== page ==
We Wear the Mask includes deeply personal stories of passing by 15 writers, reflecting how wide-ranging and prevalent passing is in the United States. The anthology takes its name from the title of a poem by African-American poet Paul Laurence Dunbar, which alludes to the “mask” black Americans donned when interacting with whites during the Jim Crow era. The last stanza of Dunbar’s poem provides a glimpse of the hidden pain experienced by those who feel compelled to pass:

We smile, but, O great Christ, our cries
To thee from tortured souls arise.
We sing, but oh the clay is vile
Beneath our feet, and long the mile;
But let the world dream otherwise,

We wear the mask!

Generally speaking, marginalized individuals pass in the hope of availing themselves of the protections and benefits afforded to those with more privileged social identities. In the note that opens the anthology, Skyhorse and co-editor Lisa Page discuss the reasons why people pass and the role of social gatekeepers who help them do so:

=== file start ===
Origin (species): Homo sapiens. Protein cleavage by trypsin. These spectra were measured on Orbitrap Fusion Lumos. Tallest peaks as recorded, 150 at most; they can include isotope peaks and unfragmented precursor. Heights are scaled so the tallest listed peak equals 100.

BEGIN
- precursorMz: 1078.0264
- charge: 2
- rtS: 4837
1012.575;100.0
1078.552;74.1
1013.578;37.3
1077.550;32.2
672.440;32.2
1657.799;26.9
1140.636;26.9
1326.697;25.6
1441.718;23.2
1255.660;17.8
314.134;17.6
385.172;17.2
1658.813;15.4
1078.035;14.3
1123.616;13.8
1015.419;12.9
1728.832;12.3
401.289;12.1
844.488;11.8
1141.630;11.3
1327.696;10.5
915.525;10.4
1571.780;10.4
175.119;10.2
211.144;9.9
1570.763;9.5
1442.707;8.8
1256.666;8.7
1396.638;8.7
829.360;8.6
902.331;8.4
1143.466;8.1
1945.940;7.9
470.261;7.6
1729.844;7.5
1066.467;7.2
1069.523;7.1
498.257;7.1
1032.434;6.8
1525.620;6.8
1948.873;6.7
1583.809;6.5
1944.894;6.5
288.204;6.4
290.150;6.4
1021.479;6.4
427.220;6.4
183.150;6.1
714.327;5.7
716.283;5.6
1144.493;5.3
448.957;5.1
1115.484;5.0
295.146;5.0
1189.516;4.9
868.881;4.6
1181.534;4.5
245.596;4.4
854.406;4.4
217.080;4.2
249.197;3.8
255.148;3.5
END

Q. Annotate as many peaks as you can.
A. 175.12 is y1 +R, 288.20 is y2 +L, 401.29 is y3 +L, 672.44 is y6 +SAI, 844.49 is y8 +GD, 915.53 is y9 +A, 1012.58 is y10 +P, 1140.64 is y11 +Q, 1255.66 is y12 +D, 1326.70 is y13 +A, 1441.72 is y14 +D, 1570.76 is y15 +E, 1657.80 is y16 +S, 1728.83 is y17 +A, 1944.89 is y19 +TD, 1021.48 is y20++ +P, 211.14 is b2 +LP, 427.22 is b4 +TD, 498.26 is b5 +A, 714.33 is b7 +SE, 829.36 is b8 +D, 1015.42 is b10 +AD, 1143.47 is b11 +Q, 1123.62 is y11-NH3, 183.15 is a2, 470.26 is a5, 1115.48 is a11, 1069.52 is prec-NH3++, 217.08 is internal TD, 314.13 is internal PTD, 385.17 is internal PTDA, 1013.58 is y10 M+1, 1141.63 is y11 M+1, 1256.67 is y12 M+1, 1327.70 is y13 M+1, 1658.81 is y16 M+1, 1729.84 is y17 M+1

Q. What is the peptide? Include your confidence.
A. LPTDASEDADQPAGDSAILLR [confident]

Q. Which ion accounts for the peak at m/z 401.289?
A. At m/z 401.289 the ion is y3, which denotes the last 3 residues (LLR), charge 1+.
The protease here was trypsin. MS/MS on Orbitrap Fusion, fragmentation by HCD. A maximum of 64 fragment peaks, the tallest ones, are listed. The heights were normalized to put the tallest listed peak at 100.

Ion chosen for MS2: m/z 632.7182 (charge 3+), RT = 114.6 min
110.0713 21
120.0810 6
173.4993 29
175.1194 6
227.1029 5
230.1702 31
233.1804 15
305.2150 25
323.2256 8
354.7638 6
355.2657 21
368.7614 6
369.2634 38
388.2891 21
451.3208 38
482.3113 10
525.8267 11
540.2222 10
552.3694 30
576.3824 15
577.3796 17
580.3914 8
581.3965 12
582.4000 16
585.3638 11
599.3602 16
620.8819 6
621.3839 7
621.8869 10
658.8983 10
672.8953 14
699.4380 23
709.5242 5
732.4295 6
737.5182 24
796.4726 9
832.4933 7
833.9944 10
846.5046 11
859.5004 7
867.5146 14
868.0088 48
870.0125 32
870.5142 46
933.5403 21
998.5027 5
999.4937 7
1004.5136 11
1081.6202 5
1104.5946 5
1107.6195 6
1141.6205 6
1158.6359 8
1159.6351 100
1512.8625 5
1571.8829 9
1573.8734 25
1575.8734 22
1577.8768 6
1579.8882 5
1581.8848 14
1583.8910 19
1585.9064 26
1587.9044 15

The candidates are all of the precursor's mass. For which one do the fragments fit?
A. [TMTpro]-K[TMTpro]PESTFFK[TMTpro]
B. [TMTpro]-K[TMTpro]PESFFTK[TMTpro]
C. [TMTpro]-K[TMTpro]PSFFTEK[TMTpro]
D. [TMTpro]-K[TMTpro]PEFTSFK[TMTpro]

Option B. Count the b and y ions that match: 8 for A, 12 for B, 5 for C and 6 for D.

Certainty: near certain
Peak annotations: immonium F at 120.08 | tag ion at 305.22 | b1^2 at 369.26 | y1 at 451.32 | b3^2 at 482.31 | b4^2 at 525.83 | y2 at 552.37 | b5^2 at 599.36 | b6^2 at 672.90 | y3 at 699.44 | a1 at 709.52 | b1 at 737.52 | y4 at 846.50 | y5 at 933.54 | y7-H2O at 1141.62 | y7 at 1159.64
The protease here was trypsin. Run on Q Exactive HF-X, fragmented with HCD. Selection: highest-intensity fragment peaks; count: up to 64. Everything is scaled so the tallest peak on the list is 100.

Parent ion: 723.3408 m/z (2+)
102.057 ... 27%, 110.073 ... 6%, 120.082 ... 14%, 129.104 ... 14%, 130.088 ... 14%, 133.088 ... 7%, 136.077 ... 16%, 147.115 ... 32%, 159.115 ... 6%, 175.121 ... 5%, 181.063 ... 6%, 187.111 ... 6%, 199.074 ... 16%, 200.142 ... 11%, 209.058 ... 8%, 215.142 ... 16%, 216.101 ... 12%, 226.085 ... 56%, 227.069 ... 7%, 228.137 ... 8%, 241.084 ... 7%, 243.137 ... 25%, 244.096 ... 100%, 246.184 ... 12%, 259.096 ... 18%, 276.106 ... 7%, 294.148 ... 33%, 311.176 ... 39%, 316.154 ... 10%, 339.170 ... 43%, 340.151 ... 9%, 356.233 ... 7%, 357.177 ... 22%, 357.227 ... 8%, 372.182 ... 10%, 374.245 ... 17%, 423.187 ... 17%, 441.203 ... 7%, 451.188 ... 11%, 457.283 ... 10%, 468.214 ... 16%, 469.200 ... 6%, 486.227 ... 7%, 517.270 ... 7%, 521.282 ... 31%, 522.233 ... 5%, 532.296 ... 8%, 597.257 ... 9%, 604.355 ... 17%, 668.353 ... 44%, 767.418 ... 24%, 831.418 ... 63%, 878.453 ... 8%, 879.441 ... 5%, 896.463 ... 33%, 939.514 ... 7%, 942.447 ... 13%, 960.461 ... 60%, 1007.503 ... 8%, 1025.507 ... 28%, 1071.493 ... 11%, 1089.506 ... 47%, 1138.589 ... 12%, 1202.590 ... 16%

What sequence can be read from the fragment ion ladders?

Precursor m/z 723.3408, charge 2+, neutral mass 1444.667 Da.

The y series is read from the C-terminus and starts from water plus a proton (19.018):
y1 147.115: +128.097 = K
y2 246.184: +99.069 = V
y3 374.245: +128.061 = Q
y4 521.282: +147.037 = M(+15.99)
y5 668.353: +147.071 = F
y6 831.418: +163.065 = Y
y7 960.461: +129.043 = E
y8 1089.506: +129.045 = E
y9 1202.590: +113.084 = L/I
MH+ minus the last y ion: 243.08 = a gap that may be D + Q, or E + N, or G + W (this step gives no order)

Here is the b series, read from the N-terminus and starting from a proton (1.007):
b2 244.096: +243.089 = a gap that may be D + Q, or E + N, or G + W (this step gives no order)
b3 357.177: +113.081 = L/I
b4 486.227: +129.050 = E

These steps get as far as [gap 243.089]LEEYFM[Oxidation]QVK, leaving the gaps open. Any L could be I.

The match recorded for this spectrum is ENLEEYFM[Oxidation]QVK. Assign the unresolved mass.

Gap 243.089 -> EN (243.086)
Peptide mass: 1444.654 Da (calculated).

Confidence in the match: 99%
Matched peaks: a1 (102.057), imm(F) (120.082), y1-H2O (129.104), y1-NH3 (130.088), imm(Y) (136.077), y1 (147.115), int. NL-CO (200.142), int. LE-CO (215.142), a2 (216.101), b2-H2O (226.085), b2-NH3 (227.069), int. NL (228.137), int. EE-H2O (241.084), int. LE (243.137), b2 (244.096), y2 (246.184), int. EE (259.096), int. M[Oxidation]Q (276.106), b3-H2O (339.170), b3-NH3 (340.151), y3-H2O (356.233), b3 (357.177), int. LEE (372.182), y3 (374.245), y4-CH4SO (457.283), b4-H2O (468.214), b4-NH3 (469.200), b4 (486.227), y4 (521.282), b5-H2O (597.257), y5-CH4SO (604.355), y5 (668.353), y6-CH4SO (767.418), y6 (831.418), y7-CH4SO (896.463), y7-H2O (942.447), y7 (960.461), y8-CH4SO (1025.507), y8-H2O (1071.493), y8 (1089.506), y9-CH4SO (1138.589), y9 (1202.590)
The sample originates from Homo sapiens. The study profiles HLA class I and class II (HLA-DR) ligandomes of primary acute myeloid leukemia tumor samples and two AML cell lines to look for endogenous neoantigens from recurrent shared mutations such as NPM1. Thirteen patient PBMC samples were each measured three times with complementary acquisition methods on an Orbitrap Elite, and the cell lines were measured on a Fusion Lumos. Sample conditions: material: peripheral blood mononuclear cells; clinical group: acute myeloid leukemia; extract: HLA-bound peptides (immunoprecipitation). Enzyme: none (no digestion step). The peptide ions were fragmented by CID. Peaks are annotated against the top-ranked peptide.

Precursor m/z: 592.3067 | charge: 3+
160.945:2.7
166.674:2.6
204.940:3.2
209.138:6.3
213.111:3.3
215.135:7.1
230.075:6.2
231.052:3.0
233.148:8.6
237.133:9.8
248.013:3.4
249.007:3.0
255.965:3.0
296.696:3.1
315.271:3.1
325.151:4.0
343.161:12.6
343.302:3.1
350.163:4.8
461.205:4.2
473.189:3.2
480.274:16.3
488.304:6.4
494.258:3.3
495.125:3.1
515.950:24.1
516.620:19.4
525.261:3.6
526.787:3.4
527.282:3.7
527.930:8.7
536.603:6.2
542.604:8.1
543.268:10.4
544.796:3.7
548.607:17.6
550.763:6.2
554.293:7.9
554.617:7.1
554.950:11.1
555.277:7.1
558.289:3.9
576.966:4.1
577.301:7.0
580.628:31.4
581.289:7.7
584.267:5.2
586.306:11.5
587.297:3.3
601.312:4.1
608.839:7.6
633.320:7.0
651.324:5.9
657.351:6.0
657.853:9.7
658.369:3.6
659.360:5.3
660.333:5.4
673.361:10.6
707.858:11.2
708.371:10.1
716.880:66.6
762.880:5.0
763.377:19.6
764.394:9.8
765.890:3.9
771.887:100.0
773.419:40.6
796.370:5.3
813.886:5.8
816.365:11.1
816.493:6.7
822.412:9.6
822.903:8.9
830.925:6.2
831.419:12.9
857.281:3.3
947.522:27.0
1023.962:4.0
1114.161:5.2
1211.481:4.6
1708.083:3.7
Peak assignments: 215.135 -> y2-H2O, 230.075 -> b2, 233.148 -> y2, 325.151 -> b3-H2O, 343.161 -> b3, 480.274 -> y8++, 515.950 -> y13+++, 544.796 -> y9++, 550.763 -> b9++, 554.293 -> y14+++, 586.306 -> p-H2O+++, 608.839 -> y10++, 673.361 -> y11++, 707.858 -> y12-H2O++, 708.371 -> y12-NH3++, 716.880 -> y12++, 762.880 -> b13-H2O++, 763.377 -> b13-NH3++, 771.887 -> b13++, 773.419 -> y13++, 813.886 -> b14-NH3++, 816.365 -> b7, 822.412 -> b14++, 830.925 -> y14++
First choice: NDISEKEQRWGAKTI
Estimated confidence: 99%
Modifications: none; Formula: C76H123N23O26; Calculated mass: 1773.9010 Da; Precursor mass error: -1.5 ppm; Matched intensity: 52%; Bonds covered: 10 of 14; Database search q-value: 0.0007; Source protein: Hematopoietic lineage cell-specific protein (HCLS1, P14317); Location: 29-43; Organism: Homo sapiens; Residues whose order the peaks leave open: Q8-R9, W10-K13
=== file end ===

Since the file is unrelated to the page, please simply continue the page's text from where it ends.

Why do people pass? The reasons are manifold: opportunity, access, safety, adventure, agency, fear, trauma, shame. Some pass to advance themselves or their loved ones to what they perceive is a better quality of life. Others are passed on by gatekeepers, who see in the person they’re passing some kind of kinship, an element that says, “You’re like me. And now, you belong.”

Skyhorse and Page observe that the stories included in We Wear the Mask underscore the prevalence of passing and the fact that most of us have passed, to some degree or another, at some point in our lives. As they state:

People make assumptions about us based on stereotypes, context, environment. When we don’t correct these ideas, either because explaining the truth could humiliate, or infuriate, whoever’s making these assumptions, we “pass.” […] [E]ach of us sometimes employs misdirection to let someone jump to a different conclusion about who we are.